Treatment options include:

  • Chemotherapy

    Chemotherapy uses strong drugs to kill cancerous cells.
  • Targeted therapy

    Targeted therapies are anticancer drugs designed to prevent the growth and spread of cancer cells.
  • Radiation therapy

    Also known as radiotherapy, high doses of radiation are used to shrink the tumour before surgery and/or to kill the remaining cancer cells after surgery.
  • Surgery

    Surgery is performed to remove the tumour completely. It is usually the mainstay of treatment. Advancements in surgical techniques often make it possible to avoid amputation (removal of the entire limb).
  • Limb salvage surgery

    This approach combines cancer removal with limb-saving techniques. Biological (using bone harvested from the patient’s own body or cadaveric bone obtained from a bone bank) and/or non-biologic (implants / megaprostheses) reconstructive methods are used to reconstruct the bone defect.
  • Amputation of the limb

    The removal of a limb is often considered the last resort.

Alternative treatments to amputation

Alternative treatment
“I recently treated a 12-year-old boy who came in with knee pains after a soccer game. He was found to have bone cancer around the knee, a rare tumour that affects 1 – 2% of the population.” says Dr Singh.

“We were able to order a specially tailored allograft, a compatible bone obtained specially for the patient, from the USA. Simply put, this is a custom-made bone transplant. With the technological breakthroughs in recent years, we have reached a stage where we can transplant bone, an achievement that enables our patients to lead normal lives.”

“This patient underwent a complex surgery and he is now back to school leading a normal life with his cancer cured,” he added.

Bone Transplant

A bone transplant, also known as bone graft, aims to repair or rebuild bones that are weakened or damaged by tumours. Using bone from another part of the body, this procedure allows new bone to bond with your existing bone and to regrow. If the transplanted bone comes from another person, it is called an allograft.

Megaprosthesis

Dr Singh has also treated patients with the use of megaprosthesis, a highly complex joint replacement made from metal alloys. Megaprostheses are considered a reliable surgical option for the treatment of bone cancer that allows patients to retain the use of their limbs with good functionality.

Megaprosthesis is now considered a reliable surgical option for the treatment of bone cancer that allows patients to retain the use of their limbs, with good articulation and functionality.

Complication of bone cancer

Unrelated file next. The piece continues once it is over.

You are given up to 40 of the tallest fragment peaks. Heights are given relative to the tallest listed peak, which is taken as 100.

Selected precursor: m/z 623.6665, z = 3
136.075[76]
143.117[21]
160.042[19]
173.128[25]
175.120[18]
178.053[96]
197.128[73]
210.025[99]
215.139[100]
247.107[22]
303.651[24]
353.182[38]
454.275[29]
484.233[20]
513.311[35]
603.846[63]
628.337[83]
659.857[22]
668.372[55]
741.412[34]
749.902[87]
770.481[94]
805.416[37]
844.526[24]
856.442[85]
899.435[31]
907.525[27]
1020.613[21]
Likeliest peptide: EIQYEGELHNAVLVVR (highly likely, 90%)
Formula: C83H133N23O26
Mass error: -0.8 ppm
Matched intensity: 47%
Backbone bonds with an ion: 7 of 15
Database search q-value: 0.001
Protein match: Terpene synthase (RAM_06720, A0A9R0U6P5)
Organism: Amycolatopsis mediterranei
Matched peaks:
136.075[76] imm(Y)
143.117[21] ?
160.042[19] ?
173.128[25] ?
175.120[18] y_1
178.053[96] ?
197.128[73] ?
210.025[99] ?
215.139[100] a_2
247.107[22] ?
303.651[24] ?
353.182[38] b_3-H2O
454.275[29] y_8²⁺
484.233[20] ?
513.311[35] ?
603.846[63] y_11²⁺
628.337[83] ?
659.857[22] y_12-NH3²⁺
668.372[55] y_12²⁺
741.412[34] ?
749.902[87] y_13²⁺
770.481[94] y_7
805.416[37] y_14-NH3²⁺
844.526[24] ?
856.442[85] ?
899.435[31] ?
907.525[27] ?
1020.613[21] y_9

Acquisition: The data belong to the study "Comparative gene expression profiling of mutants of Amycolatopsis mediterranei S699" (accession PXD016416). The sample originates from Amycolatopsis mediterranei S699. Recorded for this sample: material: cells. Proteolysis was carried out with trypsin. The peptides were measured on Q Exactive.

If bone cancer spreads to other areas of the body, treatment options become limited. A multidisciplinary approach is often the best choice for disease control.

Complications of bone cancer can include:

  • Bone resorption / bone loss

    Cancer can lead to bone resorption, a process known as osteolysis. This can weaken bones and increase the risk of breakage.
  • Pain

    Pain is often the first symptom. It is usually worse at night but may become constant, or worsen during activity.
  • Fractures or broken bones

    In some circumstances, the bone can become severely weakened and may break even during normal activity. This is more likely to occur in the long bones of the arms or legs, or the spine.
  • Urinary or bowel incontinence

    Urinary or bowel incontinence may develop as the cancer spreads to other parts of the body such as the urinary or digestive system or to the muscles and nerves that control the bladder and bowel.
  • Weakness in the limbs

    When cancer spreads to the spine or presses on nerves, this can result in feelings of numbness, tingling or weakness.
  • Hypercalcemia

    Bone resorption can release high levels of calcium into the blood known as hypercalcemia. This can lead to nausea, vomiting, constipation, confusion, fatigue and kidney failure.

With the breakthroughs in musculoskeletal oncology in recent years, survival rates of bone cancer are expected to improve. However, you should stay proactive about your health and pay attention to your body. Always see a doctor if you experience pain or other symptoms. You can also help lower your risk of cancer by eating a balanced diet, cutting out smoking and alcohol, and getting plenty of exercise.

 

Article reviewed by Dr Gurpal Singh, orthopaedic surgeon at Mount Elizabeth Hospital

References

Bone Cancer: Early Detection Key. Provided reference article by Dr Gurpal Singh.

Martin, L. (2017, Aug 28) Bone Tumours, retrieved 20 06 2019 from https://www.webmd.com/cancer/bone-tumors#3

5.DEC.2019
img
Gurpal Singh
Orthopaedic Surgeon
Mount Elizabeth Hospital

Dr Gurpal Singh is an orthopaedic surgeon at Mount Elizabeth Hospital and Parkway East Hospital, Singapore.